Home sales in the $100,000 to $200,000 price range accounted for one-third of all home sales in May -- the largest percentage of any price range -- but homes priced between $200,000 and $400,000 were close, accounting for nearly 32 percent of all sales for the month. Sales of homes priced in the $200,000 to $400,000 range were at their highest percentage of U.S. home sales since September 2008 -- a 68-month high.
Markets with highest annual home price appreciation
States with the biggest increases in median prices in May compared to a year ago were New York (up 28 percent), Ohio (up 19 percent), Michigan (up 18 percent), Illinois (up 17 percent), and Georgia (up 16 percent).
Some markets in these states and others are continuing to see home price appreciation accelerate compared to last year:
"Housing demand across Ohio is currently outpacing supply in many metro areas. As demand remains healthy, we are seeing home prices rise in many areas year over year, creating a return of equity and enabling homeowners to now consider placing their homes on the market to take advantage of low interest rates," said Michael Mahon, executive vice president/broker at HER Realtors, covering the Columbus, Cincinnati and Dayton, Ohio markets.
"While demand is high, concern still remains regarding the lack of available inventory particularly within the first time homebuyer segment of the market," Mahon continued. "Home sellers should consider now an optimal time to review their financial and housing goals with a real estate agent, and consider taking advantage of the higher prices they could potentially receive on selling their home in today's market."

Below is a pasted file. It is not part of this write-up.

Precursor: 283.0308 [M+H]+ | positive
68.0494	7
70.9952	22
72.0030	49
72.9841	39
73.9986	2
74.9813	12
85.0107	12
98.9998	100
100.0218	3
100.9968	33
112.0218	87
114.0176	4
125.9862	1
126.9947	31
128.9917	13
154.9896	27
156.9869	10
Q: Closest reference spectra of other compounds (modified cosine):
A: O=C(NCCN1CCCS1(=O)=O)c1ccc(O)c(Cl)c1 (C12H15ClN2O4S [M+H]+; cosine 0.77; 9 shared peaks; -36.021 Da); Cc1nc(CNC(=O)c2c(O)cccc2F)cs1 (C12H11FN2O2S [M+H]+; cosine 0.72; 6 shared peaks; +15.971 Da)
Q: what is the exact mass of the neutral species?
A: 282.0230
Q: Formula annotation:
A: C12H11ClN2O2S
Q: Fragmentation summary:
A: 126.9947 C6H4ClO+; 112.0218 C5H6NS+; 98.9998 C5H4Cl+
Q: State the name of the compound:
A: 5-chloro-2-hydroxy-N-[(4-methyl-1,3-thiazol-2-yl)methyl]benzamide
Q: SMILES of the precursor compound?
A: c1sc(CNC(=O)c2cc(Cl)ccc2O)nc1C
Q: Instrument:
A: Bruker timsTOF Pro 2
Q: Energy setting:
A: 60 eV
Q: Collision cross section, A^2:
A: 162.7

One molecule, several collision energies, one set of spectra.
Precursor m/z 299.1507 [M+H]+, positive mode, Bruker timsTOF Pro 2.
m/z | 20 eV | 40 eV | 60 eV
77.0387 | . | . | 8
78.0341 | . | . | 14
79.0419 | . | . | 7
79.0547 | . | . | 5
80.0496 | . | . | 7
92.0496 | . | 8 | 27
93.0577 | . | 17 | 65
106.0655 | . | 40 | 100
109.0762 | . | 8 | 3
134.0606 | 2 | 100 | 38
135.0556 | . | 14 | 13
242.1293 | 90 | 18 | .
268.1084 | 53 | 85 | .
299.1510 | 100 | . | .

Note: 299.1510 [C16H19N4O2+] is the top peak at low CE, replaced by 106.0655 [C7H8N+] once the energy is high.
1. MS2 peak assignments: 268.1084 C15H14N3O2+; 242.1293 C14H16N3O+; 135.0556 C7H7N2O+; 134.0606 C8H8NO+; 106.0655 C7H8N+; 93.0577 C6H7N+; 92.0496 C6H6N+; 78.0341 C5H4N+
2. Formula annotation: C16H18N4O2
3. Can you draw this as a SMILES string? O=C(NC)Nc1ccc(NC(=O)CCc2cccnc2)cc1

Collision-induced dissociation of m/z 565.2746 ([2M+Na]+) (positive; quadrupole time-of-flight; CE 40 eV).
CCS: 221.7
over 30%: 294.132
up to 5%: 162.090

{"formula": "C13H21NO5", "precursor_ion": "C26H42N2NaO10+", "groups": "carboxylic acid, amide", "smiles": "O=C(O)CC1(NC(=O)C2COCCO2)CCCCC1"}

Cooling markets for home price appreciation
Although home price appreciation accelerated on a national basis in May, it continued to cool in some markets with torrid increases in 2013:
"Inventory remains historically low, which is keeping home prices steady," said Wesley Hardin with RE/MAX Alliance, covering the Denver, Colo. market. "We are starting to see more transactions terminated than ever before because sellers want to make sure they are getting the best deal on their property."
Sales volume decreases annually in 23 states, 31 of 50 largest metro areas
The 1 percent increase in U.S. annualized sales in May from a year ago was the smallest increase in any month so far this year, and the 0.19 increase from the previous month marked the eighth consecutive month with flat or declining home sales on a month-over-month basis.
Annualized sales volume in May decreased from a year ago in 23 states and the District of Columbia, along 31 of the nation's 50 largest metropolitan statistical areas.
States with decreasing sales volume from a year ago included California (down 15 percent), Arizona (down 10 percent), Nevada (down 7 percent), Michigan (down 3 percent), and Florida (down 3 percent).
Major metro areas with decreasing sales volume from a year ago included Boston (down 23 percent), Fresno, Calif., (down 22 percent), Orlando (down 18 percent), Los Angeles (down 16 percent), and Phoenix (down 13 percent).
"Sales continue to be down year over year, but inventory levels are beginning to climb giving prospective homeowners more choices to buy within the Southern California market," said Chris Pollinger, senior vice president of sales at First Team Real Estate, covering the Southern California market.